A rare Internet discussion where both sides prove their point

One of my most favorite and most unproductive things to do is argue on the Internet with people, and I know it’s so, but it feels productive in the sense that I better understand why I feel the way I do. Occasionally, I much later change my mind when I recall some argument without first remembering which side of it I was on.

One of the worst ever to get involved in is abortion because it is not the sort of thing that will resolve in common understanding. I used to wear a T-shirt I made that said ‘LEGALIZE ABORTION’ because that was the joke. It would be like a shirt that said, ‘BAN MARIJUANA’. Back then, both already were common policy and said nothing more than STATUS QUO.

But recently, I engaged with someone on Twitter on the subject of reproductive autonomy and made many mistakes but (of course) don’t feel that I was wrong.

The major mistake I made was not recognizing how the person I talked to had latched on to an age that was not rationally important to what I was saying but definitely was viscerally: 10-year-olds should have access to long-lasting contraceptives. Really, I meant anyone with internal reproductive systems should be able to have access to it as soon as they begin puberty and are at risk of becoming pregnant. But the person I talked to fixated on the example age, and I should have given them an off-ramp so their automatic emotional defenses could lower.

The second mistake was to allow any snideness or attack to creep in to what I said. To have a productive discussion with anyone, you can’t call into question their motives, even if their motives have changed throughout the conversation.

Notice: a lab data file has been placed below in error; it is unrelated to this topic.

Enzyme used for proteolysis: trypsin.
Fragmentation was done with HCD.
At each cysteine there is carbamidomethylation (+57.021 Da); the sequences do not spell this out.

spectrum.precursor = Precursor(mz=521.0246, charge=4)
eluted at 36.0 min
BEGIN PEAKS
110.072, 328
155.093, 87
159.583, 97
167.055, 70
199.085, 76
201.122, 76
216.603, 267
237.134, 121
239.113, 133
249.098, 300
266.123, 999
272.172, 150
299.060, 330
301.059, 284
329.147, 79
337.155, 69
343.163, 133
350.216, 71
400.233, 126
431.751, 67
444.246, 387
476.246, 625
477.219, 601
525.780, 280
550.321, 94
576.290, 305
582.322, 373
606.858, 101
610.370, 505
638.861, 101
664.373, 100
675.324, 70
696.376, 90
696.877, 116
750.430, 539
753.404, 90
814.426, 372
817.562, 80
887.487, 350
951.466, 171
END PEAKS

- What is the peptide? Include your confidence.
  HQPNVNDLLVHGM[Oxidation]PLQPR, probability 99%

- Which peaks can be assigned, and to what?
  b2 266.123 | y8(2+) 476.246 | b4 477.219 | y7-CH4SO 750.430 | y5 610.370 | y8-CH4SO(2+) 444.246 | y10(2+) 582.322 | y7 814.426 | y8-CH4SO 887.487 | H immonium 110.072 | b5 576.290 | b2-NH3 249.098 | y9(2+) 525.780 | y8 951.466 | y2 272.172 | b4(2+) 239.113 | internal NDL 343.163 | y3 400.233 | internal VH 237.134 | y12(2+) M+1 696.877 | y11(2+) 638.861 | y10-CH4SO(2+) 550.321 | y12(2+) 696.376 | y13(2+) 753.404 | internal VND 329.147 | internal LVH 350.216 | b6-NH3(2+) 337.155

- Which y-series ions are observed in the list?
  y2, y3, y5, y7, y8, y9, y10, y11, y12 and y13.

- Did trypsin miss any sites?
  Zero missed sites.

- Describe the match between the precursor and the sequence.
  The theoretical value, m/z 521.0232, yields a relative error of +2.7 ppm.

Beyond that, what follows won’t be decisive or much use to anyone else, and I’m sure many have had it before, but I was surprised by how quickly someone went from believing that unborn lives were preeminent to finding reasons to prefer everything else.

Continue reading “A rare Internet discussion where both sides prove their point”

Advertisements

It’s a good idea to put your name to (some of) what you say

The other day, oaoa.com made the switchover to a public comment system based, primarily, on the social media giant Facebook.

For the most part, I’m happy with it. As a practical matter, there have been less comments by volume, but the sound-to-noise ratio of what’s come in has been considerably higher; as people adjust to New Things, hopefully that will continue.

The shift represents the end of an era for the website, and may be part of the ongoing trend to “publicify” the Internet, largely because of social media.

Continue reading “It’s a good idea to put your name to (some of) what you say”

A short time spent channeling Yogi Berra

I was talking to someone the other day about the Odessa American’s online discussion forum. You may not have been aware the OA had any forums, and that’s what we were talking about.

“I don’t know why they aren’t more popular,” she said. “The forums are just as easy to find as the photos and blogs, and people use those fairly regularly.” “I don’t know either,” I said, “but I bet if more people starting using the forum, it would be more popular.” And I felt quite proud of my insight until I heard the echo of Yogi Berra in my head.

Continue reading “A short time spent channeling Yogi Berra”